According to what law and what regulations does Poland act towards migrants and what regulations does it violate? According to lawyers, the regulation under which decisions are made is contrary to, inter alia, the Geneva Convention, the Universal Declaration of Human Rights, the EU directive, the Schengen Borders Code, the Charter of Fundamental Rights and the Convention on the Rights of the Child. Material of the magazine “Polska i Świat”.
There are many questions about the reactions of the Border Guard on the Polish-Belarusian border, although, according to lawyers, there are no doubts. According to lawyers, the regulation under which decisions are made is contrary to the Geneva Convention, the Universal Declaration of Human Rights, the EU directive, the Schengen Borders Code, the Charter of Fundamental Rights, the Convention on the Rights of the Child, and these are just some of the agreements that have been broken.
– What the Border Guard does, officially speaking about push-backs, is against international law, it is simply illegal – says Rafał Kostrzyński, spokesman for the Polish representative office of the UN agency for refugees.
Push-back prohibited in the regulation
The August regulation of the minister of the interior and administration on the temporary suspension or restriction of border traffic at certain border crossing points introduces push-back practices prohibited by international law, i.e. returning migrants to the state border.
Although Prime Minister Mateusz Morawiecki argues that the authorities behave in accordance with international law, in a responsible and professional manner, Eliza Rutynowska, lawyer for Civic Development Forum, believes that “each person who applies for international protection has the right to be examined individually in context of a specific case “.
This is a guarantee provided by international law and broken by Polish authorities. – If someone does not require international protection, the foreigners’ office decides that the person is not a refugee, then such a person may of course be returned. Only in a dignified and humane manner. It cannot be done as it is now – emphasizes Rafał Kostrzyński.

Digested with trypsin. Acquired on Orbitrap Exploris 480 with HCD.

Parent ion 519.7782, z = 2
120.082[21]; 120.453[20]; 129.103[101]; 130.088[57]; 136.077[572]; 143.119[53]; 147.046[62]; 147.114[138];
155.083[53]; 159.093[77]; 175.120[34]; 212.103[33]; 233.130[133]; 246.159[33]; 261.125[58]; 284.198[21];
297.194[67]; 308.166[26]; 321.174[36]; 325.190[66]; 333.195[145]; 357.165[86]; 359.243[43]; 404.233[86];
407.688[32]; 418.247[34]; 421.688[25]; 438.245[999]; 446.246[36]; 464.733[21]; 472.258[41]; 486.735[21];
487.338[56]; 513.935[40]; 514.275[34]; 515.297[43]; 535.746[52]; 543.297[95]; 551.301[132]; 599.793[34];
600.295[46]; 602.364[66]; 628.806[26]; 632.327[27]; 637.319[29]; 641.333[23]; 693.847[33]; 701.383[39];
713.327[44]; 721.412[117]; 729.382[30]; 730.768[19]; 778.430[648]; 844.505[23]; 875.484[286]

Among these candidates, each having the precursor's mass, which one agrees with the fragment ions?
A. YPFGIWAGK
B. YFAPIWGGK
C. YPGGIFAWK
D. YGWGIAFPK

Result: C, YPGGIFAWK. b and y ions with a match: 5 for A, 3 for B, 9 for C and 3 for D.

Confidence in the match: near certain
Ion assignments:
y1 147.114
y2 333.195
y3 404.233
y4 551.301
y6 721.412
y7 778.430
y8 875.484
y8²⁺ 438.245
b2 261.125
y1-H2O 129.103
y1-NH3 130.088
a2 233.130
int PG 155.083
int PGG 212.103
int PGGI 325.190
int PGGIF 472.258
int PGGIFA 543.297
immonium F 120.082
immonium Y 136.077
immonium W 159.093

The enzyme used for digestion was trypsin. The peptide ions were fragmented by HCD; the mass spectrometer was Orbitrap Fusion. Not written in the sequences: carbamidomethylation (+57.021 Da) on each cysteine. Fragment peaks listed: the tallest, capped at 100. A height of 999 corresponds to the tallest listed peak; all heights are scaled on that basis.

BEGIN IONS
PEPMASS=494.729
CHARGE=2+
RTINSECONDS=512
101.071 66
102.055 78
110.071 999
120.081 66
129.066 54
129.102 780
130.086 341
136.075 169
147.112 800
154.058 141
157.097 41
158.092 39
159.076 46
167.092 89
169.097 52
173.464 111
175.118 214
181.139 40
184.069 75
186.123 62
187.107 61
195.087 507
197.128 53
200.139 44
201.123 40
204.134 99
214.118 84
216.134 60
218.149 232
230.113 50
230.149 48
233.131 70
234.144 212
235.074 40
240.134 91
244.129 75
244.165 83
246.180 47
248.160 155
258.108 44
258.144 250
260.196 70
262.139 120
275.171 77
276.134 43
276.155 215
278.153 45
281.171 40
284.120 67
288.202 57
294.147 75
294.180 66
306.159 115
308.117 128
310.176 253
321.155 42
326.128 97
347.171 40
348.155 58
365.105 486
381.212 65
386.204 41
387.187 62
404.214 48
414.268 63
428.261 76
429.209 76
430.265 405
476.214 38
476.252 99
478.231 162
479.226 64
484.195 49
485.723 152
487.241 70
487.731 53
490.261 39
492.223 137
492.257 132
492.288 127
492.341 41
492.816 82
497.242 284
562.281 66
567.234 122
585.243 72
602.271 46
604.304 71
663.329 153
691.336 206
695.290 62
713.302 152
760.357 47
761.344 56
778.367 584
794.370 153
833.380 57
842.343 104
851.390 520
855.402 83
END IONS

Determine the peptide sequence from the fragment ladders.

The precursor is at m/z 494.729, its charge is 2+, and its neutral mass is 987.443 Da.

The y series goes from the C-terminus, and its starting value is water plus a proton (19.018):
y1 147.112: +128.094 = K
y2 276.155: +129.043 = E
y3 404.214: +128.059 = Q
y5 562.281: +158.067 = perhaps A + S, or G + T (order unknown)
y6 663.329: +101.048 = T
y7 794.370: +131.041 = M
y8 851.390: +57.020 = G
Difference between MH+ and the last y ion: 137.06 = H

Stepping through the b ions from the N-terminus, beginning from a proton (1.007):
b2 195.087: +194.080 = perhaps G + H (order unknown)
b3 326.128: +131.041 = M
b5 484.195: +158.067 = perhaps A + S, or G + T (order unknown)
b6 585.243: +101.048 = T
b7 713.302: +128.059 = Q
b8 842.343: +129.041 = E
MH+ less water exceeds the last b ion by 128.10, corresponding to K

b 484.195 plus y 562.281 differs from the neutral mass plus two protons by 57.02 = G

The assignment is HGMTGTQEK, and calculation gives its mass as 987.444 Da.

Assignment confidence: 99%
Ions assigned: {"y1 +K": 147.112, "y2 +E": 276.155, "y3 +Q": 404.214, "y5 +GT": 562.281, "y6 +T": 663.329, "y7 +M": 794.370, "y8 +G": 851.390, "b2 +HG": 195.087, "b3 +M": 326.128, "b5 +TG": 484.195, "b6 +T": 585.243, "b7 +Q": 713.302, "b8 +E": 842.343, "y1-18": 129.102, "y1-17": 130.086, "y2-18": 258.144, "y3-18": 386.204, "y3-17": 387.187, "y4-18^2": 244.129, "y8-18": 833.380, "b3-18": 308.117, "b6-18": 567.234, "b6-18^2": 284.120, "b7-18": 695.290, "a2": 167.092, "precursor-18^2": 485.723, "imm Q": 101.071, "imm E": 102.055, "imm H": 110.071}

Breaking the principle of international non-refoulement law
Both the Border Guard and the Polish authorities argue that the refugees are on the Belarusian side, so Poland has no obligations towards them. – The parents of the children from Michałów did not apply for international aid in Poland. They wished to be taken to Germany. We couldn’t do that. They returned to places where their stay is legal – informs the Deputy Minister of Internal Affairs and Administration Maciej Wąsik.
– We apply double standards to Belarus, because on the one hand we accept political refugees from there, and on the other hand, Belarus appears to us as a country that can guarantee such rights to refugees – points out Eliza Rutynowska.
Thus, one of the basic principles of international law, non-refoulement, is violated – it protects people fleeing persecution. The European Court of Human Rights has already ordered Poland to provide refugees on the border with humanitarian conditions and allow them to contact lawyers.
“(…) none of these measures was implemented. The Polish side did not assist the complainants, arguing that they were under Belarusian jurisdiction, and therefore the Polish services could not take any action” – assessed the Human Rights Defender, Prof. Marcin Wiącek.
The regulation breaks the hierarchy of sources of law in Poland
Lawyers point out that no regulation can change international treaties, and international law, in their opinion, makes it clear – when a foreigner applies to the Border Guard with a request for status, state authorities are obliged to accept and process the application. No regulation can change that.
– The regulation is invalid, illegal from the point of view of the constitution and violates the hierarchy of the sources of law in Poland – says Tadeusz Kołodziej from the Salvation Foundation. At the next meeting, the Senate will also consider an amendment to the act on foreigners, as controversial as the provisions of the regulation. According to Rafał Kostrzyński, this novel “greatly restricts the right to asylum, limiting it to such cases that are, in principle, only theoretically possible”.
Main photo source: Artur Reszko / PAP